CO sends 5 NY tenants to hospital despite warning to landlord
By Jennifer Malone
Newsday (New York)
ISLIP, NY — Dangerous levels of carbon monoxide from a faulty furnace sent five Brentwood tenants to the hospital Monday — almost a year after the building's landlord was issued a warning for a similar incident.
That warning, issued in January, was never followed up. Islip officials said a town fire marshal should have returned after 10 days to check on the furnace and issue a summons if it was not fixed.
The Town of Islip issued the warning to Soud Choudhury of Jamaica, owner of the home at 27 Bergen St., Brentwood, after inspectors were summoned Jan. 24 by the East Brentwood Fire Department, said Gregory Clifton, Islip's chief investigator. On that day, as on Monday, a faulty burner in the home's oil furnace caused dangerously high levels of carbon monoxide.
None of the home's seven residents were hospitalized in the January incident, Clifton said.
"The fire marshal was new to the job and failed to follow up after the 10 days," Islip spokeswoman Amy Basta said. "He made a mistake. ... We know we could have done better. We're relieved that there were no fatalities."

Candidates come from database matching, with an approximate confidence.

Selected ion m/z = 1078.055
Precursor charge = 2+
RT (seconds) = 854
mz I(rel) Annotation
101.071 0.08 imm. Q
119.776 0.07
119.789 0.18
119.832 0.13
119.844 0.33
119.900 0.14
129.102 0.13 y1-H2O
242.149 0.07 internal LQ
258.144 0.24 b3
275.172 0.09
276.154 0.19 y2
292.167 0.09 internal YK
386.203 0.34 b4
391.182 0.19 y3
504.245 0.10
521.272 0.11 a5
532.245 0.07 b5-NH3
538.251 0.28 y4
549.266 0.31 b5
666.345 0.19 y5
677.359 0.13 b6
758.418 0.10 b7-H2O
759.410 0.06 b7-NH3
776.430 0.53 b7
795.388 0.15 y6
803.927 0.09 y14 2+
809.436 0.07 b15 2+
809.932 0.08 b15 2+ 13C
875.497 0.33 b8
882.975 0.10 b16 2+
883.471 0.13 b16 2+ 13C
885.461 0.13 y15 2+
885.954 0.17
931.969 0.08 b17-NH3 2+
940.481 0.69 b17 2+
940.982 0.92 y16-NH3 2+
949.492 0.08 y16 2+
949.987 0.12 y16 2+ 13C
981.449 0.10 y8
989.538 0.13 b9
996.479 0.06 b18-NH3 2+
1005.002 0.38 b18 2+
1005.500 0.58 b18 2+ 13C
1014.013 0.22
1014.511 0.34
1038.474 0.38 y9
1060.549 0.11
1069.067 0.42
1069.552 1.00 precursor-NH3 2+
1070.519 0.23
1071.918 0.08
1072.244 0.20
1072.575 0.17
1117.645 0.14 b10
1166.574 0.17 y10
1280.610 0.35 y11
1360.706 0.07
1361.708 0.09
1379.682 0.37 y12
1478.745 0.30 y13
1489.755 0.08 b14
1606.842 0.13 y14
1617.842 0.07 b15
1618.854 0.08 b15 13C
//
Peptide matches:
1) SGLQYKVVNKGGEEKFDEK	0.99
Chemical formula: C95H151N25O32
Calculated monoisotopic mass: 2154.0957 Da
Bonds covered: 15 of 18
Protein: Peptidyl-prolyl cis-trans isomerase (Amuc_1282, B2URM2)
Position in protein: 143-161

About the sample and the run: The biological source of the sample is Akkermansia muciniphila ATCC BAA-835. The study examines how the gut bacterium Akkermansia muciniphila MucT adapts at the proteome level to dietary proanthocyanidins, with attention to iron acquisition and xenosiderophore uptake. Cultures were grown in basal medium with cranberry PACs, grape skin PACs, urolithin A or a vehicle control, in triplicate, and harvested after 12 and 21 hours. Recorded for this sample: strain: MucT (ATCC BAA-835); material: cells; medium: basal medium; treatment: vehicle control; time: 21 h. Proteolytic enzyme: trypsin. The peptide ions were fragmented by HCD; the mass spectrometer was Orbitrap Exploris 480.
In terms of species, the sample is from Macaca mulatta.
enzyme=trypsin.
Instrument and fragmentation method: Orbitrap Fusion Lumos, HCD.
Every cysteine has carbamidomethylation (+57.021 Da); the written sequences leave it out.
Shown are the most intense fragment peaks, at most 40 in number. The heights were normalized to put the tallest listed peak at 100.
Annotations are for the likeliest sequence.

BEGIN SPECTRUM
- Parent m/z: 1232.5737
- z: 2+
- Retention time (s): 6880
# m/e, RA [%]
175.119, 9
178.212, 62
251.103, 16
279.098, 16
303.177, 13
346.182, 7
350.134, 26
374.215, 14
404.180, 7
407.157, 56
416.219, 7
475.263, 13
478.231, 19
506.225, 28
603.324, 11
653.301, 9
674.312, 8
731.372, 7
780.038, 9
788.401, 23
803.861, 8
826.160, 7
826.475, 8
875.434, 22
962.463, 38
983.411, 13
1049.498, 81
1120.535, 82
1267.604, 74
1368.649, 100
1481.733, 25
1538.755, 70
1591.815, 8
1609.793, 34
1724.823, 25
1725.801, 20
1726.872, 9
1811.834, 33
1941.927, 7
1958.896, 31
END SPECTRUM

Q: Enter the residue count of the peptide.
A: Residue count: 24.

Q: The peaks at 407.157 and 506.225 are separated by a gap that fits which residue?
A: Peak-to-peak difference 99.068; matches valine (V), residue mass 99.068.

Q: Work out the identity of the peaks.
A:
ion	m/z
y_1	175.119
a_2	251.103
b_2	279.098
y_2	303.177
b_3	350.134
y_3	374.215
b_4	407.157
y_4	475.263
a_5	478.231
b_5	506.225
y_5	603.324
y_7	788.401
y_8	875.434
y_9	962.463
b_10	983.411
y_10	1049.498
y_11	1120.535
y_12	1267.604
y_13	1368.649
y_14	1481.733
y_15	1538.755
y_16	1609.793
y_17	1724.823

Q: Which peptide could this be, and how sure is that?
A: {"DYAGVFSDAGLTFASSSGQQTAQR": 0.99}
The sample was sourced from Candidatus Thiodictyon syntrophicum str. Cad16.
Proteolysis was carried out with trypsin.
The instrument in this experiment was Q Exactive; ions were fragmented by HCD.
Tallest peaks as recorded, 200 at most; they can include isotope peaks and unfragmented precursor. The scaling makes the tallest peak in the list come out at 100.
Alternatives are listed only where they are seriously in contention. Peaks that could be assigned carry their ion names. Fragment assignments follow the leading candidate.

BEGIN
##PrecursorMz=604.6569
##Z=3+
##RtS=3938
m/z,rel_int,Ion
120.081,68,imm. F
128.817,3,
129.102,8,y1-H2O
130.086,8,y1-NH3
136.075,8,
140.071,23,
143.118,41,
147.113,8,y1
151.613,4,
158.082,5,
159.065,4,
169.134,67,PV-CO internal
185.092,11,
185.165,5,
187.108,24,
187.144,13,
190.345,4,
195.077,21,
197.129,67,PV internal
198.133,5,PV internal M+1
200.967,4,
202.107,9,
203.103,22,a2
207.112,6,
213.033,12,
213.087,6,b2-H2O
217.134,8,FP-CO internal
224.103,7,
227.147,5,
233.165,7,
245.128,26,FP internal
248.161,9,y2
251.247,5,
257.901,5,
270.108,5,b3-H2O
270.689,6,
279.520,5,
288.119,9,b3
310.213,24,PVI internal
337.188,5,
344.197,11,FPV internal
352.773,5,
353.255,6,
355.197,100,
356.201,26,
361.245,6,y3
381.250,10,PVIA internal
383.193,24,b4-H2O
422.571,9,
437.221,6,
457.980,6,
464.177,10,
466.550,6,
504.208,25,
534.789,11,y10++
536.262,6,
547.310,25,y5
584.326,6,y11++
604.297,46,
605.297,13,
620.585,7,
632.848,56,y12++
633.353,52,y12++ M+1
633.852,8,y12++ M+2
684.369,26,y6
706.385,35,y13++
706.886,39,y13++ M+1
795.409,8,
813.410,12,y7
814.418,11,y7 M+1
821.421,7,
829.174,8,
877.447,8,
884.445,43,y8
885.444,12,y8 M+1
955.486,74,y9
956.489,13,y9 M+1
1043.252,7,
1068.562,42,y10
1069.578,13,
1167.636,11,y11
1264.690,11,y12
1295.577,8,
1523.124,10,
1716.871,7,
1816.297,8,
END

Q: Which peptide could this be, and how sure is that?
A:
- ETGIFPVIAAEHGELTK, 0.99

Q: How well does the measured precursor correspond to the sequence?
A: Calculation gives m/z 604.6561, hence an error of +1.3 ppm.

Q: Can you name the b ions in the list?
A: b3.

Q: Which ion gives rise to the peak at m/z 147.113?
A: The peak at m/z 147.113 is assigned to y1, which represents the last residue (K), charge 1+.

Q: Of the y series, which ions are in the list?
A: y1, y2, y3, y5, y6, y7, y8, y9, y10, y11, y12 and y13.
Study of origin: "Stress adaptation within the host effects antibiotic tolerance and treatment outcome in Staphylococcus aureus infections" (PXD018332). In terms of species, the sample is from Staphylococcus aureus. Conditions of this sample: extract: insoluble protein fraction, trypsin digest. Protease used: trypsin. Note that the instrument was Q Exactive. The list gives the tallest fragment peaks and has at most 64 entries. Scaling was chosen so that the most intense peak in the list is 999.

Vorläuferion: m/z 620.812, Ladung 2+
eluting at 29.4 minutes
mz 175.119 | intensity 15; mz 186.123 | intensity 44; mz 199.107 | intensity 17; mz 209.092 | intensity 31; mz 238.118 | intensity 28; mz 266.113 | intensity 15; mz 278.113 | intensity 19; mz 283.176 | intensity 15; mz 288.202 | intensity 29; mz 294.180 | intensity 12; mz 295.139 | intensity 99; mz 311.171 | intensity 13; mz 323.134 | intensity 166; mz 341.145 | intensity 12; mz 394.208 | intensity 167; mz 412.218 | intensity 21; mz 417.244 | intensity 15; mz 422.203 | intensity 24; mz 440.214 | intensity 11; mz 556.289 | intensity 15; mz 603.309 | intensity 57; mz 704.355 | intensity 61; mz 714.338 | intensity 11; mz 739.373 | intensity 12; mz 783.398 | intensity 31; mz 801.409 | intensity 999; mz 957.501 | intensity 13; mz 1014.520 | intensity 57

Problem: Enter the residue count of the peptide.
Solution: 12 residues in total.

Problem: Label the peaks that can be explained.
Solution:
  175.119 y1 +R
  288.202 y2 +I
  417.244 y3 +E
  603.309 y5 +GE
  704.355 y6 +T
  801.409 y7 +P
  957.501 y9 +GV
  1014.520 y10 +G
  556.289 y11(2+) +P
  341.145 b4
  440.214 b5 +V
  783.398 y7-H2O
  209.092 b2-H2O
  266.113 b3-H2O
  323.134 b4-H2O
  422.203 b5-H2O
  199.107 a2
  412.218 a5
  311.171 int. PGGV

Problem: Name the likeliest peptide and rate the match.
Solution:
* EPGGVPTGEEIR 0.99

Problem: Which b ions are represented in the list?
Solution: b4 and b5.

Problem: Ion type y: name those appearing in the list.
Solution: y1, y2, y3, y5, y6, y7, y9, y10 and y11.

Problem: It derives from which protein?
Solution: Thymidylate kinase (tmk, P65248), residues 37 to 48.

Basta said the town attorney would investigate the issue before town officials decide whether to discipline the fire marshal.
In addition to a written warning about the furnace, the town issued five summonses the same day for illegal apartments in the garage and basement, Clifton said. The single-family home had been converted into three apartments, he said.
On Oct. 8, Choudhury was found guilty on the summonses in Fifth District Court in Ronkonkoma, Clifton said and was fined $500 and forced to sign a statement pledging to return the house to a single-family dwelling by Feb. 9, 2009.
In response to this week's incident, a town inspector yesterday issued new summonses on the still-present illegal apartments and a summons for the faulty furnace, Clifton said.
In a phone interview yesterday, Hosne Choudhury said her husband had fixed the furnace and installed carbon monoxide detectors, but that a disgruntled tenant she would identify only by first name had sabotaged his efforts.
Choudhury said her husband can't bring the house up to code until the tenant leaves.
Copyright 2008 Newsday, Inc.